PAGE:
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Ready, Set, SCIENCE!, by the National Research Council, focuses on K-8 science classsrooms. Check out the other publications in our online store, as well as classroom materials.

ExploraTour - How to Build a Star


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The sun's atmosphere acts as a thick filter through which the high energy gamma rays, generated in the solar core, must pass. These gamma rays are dangerous to humans. As they move through the sun's atmosphere they are converted into photons of harmless visible light. How very fortunate for us!

Here's how it works....

The gamma rays emitted during the proton-proton chain, collide with the electrons in the dense solar core, producing slightly lower energy photons at each encounter. Initially the gamma rays cannot move more than a fraction of a centimeter before colliding with electrons in the core.

Because they spend so much time bumping into electrons and changing the direction in which they are moving, it takes about 170 thousand years for photons to get from the sun's core to the solar surface. This is about the length of time that has elapsed between the appearance of cavemen on the Earth and now.

Once outside the sun, they zip through space to arrive at the Earth only 8 minutes later.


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Traveling Nitrogen Classroom Activity Kit

Check out our online store - minerals, fossils, books, activities, jewelry, and household items!...more

ExploraTour - Looking at the World in a Different Light

Even though the sleeping man is no longer on the bed, you can still see where he was lying down. The heat from his body warmed up the bed sheets which are now radiating infrared light toward your eyes....more

ExploraTour - Looking at the World in a Different Light

All warm objects (not just people) radiate in the infrared. Warmer objects give off more infrared radiation. Very hot objects radiate other types of light in addition to infrared. Click on the picture...more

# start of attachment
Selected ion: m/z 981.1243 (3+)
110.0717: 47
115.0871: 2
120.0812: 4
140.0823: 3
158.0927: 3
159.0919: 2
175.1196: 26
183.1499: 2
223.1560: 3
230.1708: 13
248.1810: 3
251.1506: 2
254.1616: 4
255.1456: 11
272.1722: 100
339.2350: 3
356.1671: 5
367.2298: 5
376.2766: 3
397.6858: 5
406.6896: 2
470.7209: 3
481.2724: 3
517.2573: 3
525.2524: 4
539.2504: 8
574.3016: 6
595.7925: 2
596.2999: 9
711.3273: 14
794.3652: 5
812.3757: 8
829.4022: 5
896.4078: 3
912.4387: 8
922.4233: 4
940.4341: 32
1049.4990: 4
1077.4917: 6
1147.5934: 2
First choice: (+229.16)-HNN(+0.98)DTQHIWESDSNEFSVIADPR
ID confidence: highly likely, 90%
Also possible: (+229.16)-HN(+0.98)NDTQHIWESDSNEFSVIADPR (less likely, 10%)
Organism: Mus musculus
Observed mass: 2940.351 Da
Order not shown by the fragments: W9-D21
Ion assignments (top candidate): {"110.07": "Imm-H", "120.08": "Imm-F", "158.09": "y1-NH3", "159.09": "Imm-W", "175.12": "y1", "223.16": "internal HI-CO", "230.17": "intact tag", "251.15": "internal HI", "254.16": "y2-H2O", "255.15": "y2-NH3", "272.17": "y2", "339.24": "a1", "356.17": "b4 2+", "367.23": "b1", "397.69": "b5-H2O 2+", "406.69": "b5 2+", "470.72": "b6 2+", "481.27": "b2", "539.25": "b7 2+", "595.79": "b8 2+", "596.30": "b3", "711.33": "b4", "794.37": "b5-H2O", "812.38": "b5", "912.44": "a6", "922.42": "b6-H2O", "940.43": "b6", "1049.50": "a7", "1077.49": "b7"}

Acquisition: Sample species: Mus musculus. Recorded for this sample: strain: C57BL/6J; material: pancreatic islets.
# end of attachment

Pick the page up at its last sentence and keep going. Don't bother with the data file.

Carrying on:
ExploraTour - Looking at the World in a Different Light

Your eye is a wonderful detector of visible light. Different frequencies of light produce different sensations in the eye which we interpret as colors. Our eyes detect light by using light sensitive components...more

ExploraTour - Looking at the World in a Different Light

Imagine you found a pair of special glasses that not only gave you telescopic vision but gave you the ability to see all forms of radiant energy. The universe in visible light contains all the familiar...more

ExploraTour - Looking at the World in a Different Light

This is a volcano on the island of Miyake in Japan. It has erupted, sending hot lava and ash into the air, a total of ten times. The time after one eruption until the next occurred was about twenty years...more

ExploraTour - Looking at the World in a Different Light

This is a picture of a galaxy in visible light. A galaxy is a large number of stars, some like our sun, some bigger, some smaller and all moving together through space. This galaxy is called Centaurus...more

ExploraTour - Looking at the World in a Different Light

This is a plant in Gary, Indiana where power is made. We use power to run things like television sets, radios, lights, and microwave ovens. The picture looks very strange because it was taken in infrared....more

Windows to the Universe, a project of the National Earth Science Teachers Association, is sponsored in part by the National Science Foundation and NASA, our Founding Partners (the American Geophysical Union and American Geosciences Institute) as well as through Institutional, Contributing, and Affiliate Partners, individual memberships and generous donors. Thank you for your support! NASA AGU AGI NSF